A list of potential topics that are suitable for this Special Issue includes (but is not limited to) the following:
– Public-private partnerships and contractual ties,
– Social value, its creation and appropriation,
– Governance of multi-layer and multi-actor relationships in public-private context,
– Public-private interactions: organizational resources, public and private capabilities and learning,
– Innovative organizational design,
– Social and/or public entrepreneurship,
– Social value and new organizational forms.

A (non-exhaustive) list of specific research questions to be addressed includes:
– What are the determinants that explain the emergence and rise of novel organizational forms that fuse and cross the well-established public and private sector boundaries?
– How does a changing social context and demands for increasing corporate social engagement affect organizational design and appearance of new, multi-layer, multi-actor relationships?
– How are these new forms of organizations designed or structured?
– How are underlying public and private resources mobilized?
– What are the capabilities required to succeed in managing such new organizational forms? How can public and private actors mutually learn and develop such capabilities?
– How able are such novel inter-organizational forms to change the social landscape in many countries?
– Are these novel organizational forms always value-creating?
– Under which conditions do they deliver public benefits as opposed to additional costs or welfare losses to both private actors and society as a whole?
– What kind of value sharing mechanisms are present or put in place in these new boundary-spanning organizations to respond to broader social needs, as opposed to merely private value creation imperatives?

Both theoretically (or conceptually) as well as empirically-grounded manuscripts will be considered for the Special Issue, provided that underlying research has a potential to deliver significant implications for strategy, organization research and practice.

In line with the objectives for all manuscripts published in JMS, authors are expected to demonstrate solid, topical theory development as well as important empirical contributions. The manuscripts sought-after should demonstrate rigour in the analysis and conceptual development, along with a novelty and innovativeness in the research. Moreover, in the view of the socially significant nature of the phenomena covered by this Special Issue, as well as the emergent nature of the theory surrounding them, the solicited manuscripts are expected to move beyond the conventional knowledge and identify new, original avenues for future research, broaden the range of methodological perspectives and theoretical underpinnings.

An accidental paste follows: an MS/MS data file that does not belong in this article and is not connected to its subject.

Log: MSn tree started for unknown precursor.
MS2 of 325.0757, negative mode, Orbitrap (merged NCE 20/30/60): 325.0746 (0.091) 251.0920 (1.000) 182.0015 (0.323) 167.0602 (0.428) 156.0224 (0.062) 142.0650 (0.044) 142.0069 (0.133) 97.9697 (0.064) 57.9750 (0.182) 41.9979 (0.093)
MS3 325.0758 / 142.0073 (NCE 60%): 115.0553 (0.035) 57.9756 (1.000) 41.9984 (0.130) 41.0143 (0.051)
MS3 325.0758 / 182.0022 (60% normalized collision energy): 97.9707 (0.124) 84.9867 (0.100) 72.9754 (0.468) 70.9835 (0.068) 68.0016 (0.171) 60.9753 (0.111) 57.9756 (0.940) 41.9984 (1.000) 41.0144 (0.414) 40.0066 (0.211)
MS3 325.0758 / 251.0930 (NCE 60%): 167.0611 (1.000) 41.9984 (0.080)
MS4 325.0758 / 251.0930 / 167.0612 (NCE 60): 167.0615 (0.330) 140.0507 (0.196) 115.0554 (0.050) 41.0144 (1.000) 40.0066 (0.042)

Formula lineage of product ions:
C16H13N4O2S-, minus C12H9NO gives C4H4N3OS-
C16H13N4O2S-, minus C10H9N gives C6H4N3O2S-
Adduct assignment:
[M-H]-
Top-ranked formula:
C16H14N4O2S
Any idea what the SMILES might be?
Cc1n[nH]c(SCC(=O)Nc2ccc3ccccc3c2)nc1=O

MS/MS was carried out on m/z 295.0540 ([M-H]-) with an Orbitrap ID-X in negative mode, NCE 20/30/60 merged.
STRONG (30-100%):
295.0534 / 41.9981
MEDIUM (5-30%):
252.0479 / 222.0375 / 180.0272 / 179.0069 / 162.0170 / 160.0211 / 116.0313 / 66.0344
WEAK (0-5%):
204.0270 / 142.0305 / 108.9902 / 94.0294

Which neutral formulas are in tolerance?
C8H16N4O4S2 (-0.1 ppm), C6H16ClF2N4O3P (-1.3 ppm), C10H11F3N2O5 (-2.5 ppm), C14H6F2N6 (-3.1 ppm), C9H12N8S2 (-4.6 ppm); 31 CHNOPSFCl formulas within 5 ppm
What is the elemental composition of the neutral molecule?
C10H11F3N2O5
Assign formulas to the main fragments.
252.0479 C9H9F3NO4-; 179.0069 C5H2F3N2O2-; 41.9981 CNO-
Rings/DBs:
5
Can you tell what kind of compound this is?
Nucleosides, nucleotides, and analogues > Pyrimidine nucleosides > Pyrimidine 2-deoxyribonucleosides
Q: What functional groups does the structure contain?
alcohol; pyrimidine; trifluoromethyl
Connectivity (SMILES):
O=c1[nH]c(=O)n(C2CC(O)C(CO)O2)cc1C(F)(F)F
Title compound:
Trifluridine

In terms of geographical scope, this Special Issue is particularly aimed at attracting papers from a wide range of geographical locations. While the debates on public-private partnerships are especially pertinent in the European context, this Special Issue aims to address public and private sector collaboration as a topical or emergent area also in the Americas, Africa, and Asia and Pacific region. Any contributions from these regions are, hence, particularly welcome.

All papers will be reviewed following the JMS double-blind review process.

The deadline for submitting the papers is May 31st, 2015 by midnight or 24.00 (GMT zone). The papers should be submitted by email to the guest editors using the following address:
All papers should be prepared and formatted following the standard JMS Editorial guidelines (see:

The guest editors also welcome informal inquiries related to the Special Issue, the underlying topics and potential fit with Special Issue objectives.

Contact Emails:
For inquiries related to submission opportunities and other questions related to the Special Issue, please contact Bertrand V. Quélin (, Ilze Kivleniece (, or Sergio Lazzarini (

Margaret Turner
Editorial Office Coordinator & SAMS Administrator
Journal of Management Studies
Durham University Business School
Mill Hill Lane

Tel: +44 (0)191 334 5395